BACKGROUND. The protection of confidentiality and the extent to which voluntary and meaningful informed consent can be obtained from potential participants are critical when recruiting patients for clinical research from cancer registries. In the current study the authors describe the influence of two methods of recruitment from a cancer registry (direct contact by research staff and contact by research staff after physicians alert potential participants) on these issues. METHODS. Enrollment rates were tabulated using each recruitment method and complaints received from potential participants regarding recruitment were reviewed. RESULTS. Of 416 women approached to participate, the first 351 women were recruited by way of direct contact by research staff and the remaining 65 women were recruited by research staff after their physician had sent them an alert letter. There was no difference in the enrollment rate using the two methods. One potential participant believed that her confidentiality had been violated and another hung up the telephone when contacted directly; two potential subjects reported feeling pressure to participate because their physician sent them a letter. CONCLUSIONS. Although concerns regarding violating confidentiality clearly are justified when recruiting research participants from cancer registries, patients also may feel pressure to participate if physician notification is part of the process. It is incumbent on investigators and institutional review boards charged with overseeing this research that they respect confidentiality and avoid pressuring persons to participate in research. It also is critical that persons whose medical information will be entered into cancer registries be informed about this process as well as how the registry will be used for research.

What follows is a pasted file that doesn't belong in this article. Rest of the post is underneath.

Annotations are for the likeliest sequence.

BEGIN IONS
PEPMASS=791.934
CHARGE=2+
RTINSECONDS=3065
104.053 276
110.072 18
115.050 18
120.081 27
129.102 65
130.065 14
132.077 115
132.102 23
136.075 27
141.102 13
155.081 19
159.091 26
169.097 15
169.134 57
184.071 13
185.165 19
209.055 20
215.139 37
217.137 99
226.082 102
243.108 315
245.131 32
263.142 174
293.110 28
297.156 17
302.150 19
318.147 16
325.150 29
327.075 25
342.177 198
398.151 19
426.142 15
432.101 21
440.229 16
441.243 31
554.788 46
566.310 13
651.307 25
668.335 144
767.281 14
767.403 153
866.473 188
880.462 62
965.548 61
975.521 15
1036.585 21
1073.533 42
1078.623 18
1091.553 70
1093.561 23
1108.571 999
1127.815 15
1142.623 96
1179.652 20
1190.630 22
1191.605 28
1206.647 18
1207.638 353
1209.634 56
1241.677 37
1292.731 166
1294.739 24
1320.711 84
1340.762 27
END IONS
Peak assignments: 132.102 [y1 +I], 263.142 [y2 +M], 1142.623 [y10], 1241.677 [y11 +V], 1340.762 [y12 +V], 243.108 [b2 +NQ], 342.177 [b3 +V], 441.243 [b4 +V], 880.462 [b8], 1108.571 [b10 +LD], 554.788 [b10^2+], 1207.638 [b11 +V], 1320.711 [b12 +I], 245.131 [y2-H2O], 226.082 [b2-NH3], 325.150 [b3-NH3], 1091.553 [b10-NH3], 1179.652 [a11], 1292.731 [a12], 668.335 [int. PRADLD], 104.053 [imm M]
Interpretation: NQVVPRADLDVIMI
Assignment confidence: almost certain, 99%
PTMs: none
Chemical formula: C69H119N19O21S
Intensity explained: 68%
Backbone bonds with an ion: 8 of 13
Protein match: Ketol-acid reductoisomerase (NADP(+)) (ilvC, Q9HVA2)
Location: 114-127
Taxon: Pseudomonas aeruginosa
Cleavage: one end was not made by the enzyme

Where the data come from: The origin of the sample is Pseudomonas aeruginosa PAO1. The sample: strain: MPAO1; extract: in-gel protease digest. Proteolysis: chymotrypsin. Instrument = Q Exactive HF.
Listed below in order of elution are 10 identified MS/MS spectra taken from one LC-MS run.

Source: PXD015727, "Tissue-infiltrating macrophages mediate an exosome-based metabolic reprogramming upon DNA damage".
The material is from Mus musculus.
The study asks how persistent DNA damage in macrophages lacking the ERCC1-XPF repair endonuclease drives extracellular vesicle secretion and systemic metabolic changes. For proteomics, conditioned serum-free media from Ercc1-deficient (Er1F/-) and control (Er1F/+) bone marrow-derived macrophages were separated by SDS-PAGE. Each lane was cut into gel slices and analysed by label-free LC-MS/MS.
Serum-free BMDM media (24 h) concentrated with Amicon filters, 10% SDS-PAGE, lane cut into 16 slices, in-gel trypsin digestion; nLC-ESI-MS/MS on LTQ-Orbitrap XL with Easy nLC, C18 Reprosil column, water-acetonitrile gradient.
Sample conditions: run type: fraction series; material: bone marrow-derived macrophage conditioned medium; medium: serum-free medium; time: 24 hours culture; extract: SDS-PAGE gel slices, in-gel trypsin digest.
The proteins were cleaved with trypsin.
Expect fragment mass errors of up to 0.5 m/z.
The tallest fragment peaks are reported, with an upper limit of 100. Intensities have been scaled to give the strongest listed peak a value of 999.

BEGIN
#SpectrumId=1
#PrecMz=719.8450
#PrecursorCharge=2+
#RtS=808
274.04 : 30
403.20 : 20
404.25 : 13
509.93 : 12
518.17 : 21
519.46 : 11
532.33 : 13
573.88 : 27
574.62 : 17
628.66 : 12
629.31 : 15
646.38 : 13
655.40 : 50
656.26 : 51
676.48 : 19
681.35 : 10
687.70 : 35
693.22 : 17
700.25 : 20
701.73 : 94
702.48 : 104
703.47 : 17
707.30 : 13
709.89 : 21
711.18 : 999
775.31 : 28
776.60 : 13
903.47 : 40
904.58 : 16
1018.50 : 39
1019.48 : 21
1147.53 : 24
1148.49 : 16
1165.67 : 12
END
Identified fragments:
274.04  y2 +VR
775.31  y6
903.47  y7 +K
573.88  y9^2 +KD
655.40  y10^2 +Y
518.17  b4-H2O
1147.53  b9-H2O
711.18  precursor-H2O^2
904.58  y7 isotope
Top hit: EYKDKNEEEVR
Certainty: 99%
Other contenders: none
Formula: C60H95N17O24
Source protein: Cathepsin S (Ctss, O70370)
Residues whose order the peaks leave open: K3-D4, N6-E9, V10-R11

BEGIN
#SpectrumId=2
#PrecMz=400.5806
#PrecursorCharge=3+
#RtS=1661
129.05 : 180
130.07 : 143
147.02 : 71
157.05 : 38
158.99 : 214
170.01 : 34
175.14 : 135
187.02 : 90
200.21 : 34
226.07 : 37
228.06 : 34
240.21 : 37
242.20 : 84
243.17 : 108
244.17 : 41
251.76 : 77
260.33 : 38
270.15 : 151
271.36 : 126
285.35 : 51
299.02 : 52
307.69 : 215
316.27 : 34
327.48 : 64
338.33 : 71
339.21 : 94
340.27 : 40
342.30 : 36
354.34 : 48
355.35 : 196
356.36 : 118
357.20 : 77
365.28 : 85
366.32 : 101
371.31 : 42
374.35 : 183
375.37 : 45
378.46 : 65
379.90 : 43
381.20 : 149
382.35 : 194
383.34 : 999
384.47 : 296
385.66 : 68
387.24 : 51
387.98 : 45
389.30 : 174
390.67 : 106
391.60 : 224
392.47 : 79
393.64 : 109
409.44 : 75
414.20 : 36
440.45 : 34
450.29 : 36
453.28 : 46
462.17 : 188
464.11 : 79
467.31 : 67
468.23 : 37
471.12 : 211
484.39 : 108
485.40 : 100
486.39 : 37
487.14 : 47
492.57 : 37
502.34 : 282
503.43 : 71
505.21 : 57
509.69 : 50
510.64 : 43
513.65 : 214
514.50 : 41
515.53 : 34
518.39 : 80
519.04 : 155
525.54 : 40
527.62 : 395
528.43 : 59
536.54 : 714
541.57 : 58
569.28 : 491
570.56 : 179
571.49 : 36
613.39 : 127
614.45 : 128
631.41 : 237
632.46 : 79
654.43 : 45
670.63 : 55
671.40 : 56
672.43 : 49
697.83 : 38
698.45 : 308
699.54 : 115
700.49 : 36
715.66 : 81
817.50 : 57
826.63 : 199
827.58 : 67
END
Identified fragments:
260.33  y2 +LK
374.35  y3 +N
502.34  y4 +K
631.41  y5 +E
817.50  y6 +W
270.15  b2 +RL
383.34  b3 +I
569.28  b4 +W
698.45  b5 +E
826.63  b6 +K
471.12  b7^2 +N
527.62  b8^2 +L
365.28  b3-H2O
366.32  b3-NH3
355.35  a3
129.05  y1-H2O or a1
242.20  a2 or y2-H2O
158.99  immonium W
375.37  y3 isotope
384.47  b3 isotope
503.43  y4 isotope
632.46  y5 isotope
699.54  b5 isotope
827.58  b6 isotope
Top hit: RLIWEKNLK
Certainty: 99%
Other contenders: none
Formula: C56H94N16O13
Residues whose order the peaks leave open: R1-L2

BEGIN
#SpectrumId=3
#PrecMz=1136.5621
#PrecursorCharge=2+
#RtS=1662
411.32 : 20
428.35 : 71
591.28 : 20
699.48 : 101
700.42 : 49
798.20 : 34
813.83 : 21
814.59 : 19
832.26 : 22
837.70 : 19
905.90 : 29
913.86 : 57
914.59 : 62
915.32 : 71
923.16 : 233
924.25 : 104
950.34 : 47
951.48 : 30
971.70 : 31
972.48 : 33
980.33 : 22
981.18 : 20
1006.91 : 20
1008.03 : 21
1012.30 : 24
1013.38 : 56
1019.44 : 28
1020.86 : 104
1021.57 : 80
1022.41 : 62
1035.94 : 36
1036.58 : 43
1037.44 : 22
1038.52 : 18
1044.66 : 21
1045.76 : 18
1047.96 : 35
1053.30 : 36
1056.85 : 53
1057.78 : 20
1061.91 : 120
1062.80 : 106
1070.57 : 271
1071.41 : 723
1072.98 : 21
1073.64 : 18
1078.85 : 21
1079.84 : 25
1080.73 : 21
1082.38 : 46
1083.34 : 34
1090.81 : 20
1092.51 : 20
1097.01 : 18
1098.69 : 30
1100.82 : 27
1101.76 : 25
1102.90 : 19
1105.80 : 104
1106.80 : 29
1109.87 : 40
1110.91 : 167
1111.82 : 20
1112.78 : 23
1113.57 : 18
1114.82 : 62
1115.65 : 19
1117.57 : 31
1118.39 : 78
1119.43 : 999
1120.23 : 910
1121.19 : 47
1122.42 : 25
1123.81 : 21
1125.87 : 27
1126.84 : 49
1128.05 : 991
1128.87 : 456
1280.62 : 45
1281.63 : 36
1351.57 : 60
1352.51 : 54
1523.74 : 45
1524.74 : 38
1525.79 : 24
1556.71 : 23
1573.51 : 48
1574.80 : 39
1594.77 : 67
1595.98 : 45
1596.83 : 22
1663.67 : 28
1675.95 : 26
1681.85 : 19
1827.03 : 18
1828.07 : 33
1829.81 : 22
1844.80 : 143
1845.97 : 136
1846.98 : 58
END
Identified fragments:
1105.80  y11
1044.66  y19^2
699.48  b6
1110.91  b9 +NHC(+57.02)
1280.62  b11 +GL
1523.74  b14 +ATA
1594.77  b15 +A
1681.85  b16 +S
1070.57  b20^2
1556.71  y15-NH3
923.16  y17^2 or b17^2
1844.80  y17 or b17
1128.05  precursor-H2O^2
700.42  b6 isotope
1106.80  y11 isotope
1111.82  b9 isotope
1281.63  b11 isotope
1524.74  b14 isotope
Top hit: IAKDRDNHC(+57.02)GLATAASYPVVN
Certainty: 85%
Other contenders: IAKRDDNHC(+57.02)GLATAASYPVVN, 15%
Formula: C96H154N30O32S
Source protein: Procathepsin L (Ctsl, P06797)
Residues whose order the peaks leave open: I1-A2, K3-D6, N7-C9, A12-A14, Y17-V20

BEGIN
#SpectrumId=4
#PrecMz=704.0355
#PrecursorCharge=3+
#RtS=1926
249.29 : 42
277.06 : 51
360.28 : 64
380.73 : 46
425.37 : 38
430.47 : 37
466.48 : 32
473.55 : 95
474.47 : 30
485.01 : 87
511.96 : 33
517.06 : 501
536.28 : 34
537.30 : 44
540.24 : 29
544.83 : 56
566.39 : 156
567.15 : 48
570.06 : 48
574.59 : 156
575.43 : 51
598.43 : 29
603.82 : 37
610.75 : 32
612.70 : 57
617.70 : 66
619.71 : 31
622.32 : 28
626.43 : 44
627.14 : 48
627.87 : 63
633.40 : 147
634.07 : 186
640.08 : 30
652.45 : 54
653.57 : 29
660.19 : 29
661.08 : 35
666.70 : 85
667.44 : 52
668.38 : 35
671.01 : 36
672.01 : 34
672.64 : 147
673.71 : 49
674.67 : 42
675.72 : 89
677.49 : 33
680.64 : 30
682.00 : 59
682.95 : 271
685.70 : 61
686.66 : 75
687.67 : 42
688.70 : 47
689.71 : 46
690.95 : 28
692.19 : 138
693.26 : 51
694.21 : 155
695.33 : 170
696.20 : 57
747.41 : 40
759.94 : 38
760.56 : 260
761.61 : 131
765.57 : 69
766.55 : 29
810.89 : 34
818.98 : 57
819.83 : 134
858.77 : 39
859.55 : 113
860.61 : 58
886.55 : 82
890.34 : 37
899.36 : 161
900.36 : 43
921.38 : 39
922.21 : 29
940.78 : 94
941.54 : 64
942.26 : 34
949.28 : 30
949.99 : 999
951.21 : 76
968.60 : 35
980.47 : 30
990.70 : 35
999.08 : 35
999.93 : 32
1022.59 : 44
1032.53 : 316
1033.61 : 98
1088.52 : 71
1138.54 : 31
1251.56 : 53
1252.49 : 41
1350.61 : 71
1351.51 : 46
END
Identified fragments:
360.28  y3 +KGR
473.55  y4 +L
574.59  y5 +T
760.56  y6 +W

|Original language||English (US)|
|Number of pages||5|
|State||Published - Aug 15 1999|
- Informed consent
ASJC Scopus subject areas
- Cancer Research